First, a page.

I’m in awe of the scientific creativity and astuteness of the researchers whose work I feature in this blog. My own original work is more modest — but has its uses. In fact, hardly a week goes by without a publication of a research project using the PSP Rating Scale. This post is a shameless attempt to evangelize for it. Click here to download the PSPRS form.
Since my statistician colleague Pam Ohman-Strickland and I published it in 2007, the PSPRS has gradually become the standard way to quantify overall symptomatology and disability in clinical research in PSP. It is equally useful in routine clinical care and requires only 10 minutes to perform. It’s not copyrighted.
Yes, the Unified Parkinsonism Disability Rating Scale, the standard scale for PD, has been validated in PSP, but has nothing about frontal behavioral signs, eye movements, sleep and some other things that are important in PSP. The PSPRS has a nice, round 100 possible points divided into six sections and 28 items. Rather than attempting to rate every possible feature of PSP with equal emphasis, the items’ relative importance in the PSPRS mirrors that in the most common form of PSP itself. This design feature results in the PSPRS progressing about 11 points per year regardless of the magnitude of the score or disease duration. The score is useful as a prognostic indicator and I’m presently working on refining that.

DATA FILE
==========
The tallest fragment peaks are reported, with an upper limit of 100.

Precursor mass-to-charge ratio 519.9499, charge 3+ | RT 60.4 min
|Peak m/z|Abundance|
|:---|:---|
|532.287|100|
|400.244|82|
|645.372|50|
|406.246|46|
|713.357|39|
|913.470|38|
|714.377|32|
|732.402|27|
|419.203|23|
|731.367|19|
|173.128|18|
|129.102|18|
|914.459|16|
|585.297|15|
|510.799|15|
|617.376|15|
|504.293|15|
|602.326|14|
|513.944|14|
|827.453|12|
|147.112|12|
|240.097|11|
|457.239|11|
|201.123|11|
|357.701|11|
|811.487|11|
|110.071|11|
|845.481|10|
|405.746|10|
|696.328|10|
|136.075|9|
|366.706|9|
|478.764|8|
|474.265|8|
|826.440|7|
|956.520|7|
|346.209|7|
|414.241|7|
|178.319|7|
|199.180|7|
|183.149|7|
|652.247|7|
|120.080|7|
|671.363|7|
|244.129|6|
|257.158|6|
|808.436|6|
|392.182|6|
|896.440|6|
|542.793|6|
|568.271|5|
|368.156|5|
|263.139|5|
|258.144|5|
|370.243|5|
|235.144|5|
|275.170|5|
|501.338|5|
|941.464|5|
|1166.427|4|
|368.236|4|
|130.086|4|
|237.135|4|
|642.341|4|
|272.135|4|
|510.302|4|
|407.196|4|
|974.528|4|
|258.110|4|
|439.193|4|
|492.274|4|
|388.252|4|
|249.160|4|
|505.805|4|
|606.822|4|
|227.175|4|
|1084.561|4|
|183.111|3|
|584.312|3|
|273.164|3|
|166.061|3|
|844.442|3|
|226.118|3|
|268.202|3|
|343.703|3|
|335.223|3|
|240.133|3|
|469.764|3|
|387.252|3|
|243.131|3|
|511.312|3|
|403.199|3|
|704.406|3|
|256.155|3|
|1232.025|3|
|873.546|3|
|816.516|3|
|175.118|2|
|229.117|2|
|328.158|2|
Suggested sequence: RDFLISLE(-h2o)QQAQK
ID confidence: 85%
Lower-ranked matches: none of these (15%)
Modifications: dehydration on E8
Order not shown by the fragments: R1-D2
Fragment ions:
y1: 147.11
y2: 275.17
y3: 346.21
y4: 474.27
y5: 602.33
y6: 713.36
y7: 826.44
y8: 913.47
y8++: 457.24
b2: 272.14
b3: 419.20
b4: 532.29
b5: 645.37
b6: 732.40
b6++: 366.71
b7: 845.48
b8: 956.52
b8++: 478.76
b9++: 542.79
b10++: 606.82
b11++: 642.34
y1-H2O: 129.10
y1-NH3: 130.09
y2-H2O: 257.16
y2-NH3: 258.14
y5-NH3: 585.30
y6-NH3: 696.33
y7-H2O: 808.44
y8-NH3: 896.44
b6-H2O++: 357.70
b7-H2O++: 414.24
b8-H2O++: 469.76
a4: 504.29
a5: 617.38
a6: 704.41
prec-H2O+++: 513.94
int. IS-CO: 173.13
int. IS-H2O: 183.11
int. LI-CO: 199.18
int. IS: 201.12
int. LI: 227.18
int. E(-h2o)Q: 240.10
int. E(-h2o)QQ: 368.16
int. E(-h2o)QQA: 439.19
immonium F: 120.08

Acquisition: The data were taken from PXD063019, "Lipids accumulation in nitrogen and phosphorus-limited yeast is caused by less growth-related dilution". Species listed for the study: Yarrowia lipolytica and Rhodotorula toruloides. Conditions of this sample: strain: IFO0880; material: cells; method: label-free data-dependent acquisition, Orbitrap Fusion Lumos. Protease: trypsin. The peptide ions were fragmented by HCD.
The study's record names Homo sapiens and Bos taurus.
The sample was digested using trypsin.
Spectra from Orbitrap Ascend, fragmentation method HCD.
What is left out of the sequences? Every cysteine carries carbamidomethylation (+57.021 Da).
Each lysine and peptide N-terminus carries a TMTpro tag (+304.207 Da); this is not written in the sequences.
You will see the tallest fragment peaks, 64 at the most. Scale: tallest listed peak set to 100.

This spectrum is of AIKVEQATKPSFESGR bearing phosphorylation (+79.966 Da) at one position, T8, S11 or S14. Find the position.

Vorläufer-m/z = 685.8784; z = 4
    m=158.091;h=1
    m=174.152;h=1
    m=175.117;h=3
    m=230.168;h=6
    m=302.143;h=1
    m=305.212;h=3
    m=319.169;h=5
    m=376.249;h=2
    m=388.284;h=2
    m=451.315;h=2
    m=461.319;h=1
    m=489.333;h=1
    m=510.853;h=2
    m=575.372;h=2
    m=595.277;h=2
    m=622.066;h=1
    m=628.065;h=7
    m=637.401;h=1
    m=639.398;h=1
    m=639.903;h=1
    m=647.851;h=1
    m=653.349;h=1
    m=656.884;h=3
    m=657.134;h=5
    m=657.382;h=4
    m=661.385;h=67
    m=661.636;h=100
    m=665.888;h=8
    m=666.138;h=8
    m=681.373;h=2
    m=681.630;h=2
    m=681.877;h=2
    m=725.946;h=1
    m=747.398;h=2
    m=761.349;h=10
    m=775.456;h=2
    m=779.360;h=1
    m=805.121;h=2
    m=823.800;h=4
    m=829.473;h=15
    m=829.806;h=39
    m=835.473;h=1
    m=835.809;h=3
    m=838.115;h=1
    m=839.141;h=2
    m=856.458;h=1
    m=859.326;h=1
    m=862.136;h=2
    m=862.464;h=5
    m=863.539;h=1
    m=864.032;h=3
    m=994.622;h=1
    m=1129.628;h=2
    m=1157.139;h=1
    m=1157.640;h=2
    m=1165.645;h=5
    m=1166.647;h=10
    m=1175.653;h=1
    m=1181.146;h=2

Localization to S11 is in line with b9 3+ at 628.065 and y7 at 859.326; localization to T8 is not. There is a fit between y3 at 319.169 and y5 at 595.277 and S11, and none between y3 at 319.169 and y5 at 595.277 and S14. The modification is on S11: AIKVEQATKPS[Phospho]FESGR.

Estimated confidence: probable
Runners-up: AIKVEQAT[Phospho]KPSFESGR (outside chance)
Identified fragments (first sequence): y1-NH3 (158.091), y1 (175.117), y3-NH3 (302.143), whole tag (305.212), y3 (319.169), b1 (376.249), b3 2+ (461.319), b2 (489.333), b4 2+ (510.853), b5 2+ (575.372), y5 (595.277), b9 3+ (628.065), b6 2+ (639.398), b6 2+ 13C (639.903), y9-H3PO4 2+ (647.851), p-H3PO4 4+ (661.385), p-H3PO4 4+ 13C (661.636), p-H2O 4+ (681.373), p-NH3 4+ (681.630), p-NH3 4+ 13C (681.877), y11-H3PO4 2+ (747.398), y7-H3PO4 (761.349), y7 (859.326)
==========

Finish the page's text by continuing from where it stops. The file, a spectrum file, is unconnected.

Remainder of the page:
The PSPRS requires some skill in the neurological exam, so cannot be applied by patients or caregivers. But they can bring it to the attention of their neurologists. Click here for the original paper in Brain that explains the details of how to administer the PSPRS.
Like everyone, I’m hoping for a more objective, reproducible test to quantify the state of neural degeneration in PSP – maybe something with spinal fluid or MRI. But until then, the PSPRS is the best we’ve got and it’s dirt cheap.